Surgical teams perform life changing operations
21 July 2015
More than five hundred patients a day received medical care from teams of doctors and specialists based in United States hospital ship USNS Mercy when the ship anchored off Bougainville coastline.
As part of Pacific Partnership, a humanitarian and civic assistance program, multi-national teams from Mercy have been visiting the mainland to screen, diagnose and treat patients, some of whom have waited their entire lives to see qualified medical practitioners.
Pacific Partnership 2015 is an annual US-led mission which visits communities in the Pacific to deliver engineering and medical assistance to those who need it most.
Royal Australian Navy doctor, Commander Darren Delaney one of a team of specialist Navy, Army and Air Force specialists deployed for this year's mission, said the most serious cases and those which require care that cannot be delivered ashore at community health engagement sites are transferred to the thousand-bed hospital ship USNS Mercy.
"Medical staff commonly see children and adults with muscular skeletal problems, cleft palates and tightening of areas of their bodies which prevent the most basic of functions, like swallowing and eating," he said.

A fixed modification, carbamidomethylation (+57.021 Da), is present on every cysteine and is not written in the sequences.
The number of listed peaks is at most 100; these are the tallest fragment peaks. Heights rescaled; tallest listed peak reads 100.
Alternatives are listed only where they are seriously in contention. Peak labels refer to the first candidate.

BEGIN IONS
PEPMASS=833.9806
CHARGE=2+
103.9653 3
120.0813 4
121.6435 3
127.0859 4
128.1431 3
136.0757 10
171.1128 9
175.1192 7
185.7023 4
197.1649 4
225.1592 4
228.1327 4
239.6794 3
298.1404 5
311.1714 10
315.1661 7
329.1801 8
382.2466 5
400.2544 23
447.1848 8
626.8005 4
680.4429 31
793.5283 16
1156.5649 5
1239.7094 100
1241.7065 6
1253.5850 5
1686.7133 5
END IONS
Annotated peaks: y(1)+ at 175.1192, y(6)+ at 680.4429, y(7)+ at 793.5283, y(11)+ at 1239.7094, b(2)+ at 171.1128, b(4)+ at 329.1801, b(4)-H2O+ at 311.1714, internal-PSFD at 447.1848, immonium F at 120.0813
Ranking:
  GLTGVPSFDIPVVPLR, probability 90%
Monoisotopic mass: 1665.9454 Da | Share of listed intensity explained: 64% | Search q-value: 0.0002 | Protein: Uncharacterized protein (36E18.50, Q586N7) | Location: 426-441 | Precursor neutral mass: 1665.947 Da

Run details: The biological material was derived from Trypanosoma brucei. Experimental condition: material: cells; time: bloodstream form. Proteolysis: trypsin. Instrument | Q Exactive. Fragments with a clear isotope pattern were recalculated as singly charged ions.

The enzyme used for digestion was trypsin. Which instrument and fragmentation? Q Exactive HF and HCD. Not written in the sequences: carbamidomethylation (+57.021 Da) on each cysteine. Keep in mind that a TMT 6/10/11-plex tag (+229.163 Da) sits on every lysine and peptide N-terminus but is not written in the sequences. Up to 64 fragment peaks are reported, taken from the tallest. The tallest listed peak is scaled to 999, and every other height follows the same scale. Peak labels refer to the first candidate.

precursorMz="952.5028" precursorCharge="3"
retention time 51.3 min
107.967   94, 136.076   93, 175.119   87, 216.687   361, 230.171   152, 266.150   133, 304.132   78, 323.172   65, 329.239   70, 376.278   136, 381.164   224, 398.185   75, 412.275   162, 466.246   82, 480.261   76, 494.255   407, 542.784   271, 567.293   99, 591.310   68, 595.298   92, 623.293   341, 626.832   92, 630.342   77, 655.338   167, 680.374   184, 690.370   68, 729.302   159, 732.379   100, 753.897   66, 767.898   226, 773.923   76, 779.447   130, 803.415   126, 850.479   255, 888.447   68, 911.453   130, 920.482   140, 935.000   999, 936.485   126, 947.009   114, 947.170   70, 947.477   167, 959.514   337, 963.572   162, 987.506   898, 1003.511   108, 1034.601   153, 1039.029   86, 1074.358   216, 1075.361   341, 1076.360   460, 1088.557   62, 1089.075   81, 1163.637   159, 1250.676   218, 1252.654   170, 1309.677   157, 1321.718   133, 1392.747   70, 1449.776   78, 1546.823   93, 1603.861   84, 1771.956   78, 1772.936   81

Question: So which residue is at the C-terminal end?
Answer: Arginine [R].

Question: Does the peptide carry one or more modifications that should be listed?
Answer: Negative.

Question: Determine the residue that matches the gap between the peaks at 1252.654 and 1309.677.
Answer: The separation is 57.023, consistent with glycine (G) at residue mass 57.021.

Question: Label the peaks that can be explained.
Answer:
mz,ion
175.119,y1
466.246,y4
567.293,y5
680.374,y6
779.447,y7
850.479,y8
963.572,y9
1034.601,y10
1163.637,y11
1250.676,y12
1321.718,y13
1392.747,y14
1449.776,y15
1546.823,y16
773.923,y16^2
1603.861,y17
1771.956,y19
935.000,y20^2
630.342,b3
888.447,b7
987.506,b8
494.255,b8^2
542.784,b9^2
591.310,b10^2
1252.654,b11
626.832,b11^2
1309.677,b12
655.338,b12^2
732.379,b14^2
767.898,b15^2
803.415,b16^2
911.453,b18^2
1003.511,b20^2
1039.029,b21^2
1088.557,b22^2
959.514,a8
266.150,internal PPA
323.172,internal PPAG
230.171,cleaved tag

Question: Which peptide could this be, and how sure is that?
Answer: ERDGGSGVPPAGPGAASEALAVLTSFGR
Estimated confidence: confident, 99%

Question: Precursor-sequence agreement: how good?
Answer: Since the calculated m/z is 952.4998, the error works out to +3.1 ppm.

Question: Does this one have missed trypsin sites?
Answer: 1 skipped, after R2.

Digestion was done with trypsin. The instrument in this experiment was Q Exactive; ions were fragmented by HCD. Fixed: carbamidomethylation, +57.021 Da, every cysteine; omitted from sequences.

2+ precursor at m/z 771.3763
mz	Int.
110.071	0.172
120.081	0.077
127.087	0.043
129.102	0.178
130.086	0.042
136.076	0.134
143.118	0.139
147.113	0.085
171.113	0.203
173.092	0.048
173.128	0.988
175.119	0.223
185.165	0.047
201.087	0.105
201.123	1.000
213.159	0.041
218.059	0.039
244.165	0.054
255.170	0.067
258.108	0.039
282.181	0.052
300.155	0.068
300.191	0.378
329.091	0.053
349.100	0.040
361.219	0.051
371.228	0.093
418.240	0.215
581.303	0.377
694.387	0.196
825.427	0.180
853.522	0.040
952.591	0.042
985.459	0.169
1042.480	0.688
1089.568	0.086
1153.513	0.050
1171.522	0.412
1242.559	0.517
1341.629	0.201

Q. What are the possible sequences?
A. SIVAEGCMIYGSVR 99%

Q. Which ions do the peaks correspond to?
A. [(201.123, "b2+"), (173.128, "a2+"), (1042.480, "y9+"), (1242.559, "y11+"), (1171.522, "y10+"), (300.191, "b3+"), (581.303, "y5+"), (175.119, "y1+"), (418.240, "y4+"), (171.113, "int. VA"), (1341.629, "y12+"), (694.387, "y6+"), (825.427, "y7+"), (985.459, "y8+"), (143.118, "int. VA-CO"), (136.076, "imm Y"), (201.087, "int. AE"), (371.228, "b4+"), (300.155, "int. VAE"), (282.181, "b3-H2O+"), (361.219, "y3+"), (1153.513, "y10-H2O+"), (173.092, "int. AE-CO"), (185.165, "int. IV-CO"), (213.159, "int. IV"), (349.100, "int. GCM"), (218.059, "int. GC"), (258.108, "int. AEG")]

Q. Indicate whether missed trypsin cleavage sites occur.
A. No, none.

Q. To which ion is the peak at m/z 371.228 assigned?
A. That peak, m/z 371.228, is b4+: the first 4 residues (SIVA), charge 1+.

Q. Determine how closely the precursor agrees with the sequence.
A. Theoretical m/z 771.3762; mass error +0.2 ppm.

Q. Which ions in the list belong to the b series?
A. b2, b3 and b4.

"Yesterday was a typical day onboard Mercy where there were four separate surgeries on cleft palates, cataract removals, hernia repairs, a foot amputation and an operation on the major bone in the thigh of one patient."
Prognosis for people who are unable to receive surgery varies, but what is certain is that people who have their conditions repaired by surgery face a much brighter future due to the efforts of Pacific Partnership.
Even for patients whose conditions are not life threatening, quality of life improves with surgery.
"This young boy suffering from cleft palate will now be able to speak properly and most importantly for his culture, be able to smile when he greets people," US surgeon Lieutenant Commander Eamon O’Reilly said.
Volunteer surgeon Commander Marion Henry spent a few hours working on a young boy repairing a hernia caused by a genetic defect at birth echoed those sentiments.
"Without this surgery, this hernia would continue to grow until adulthood," Commander Henry said.
"It would become increasingly painful and prevent the patient from being able to work."
Now in its tenth year, Pacific Partnership missions have provided real world medical care to approximately 270,000 patients and delivered critical infrastructure development with 180 engineering projects in host nations.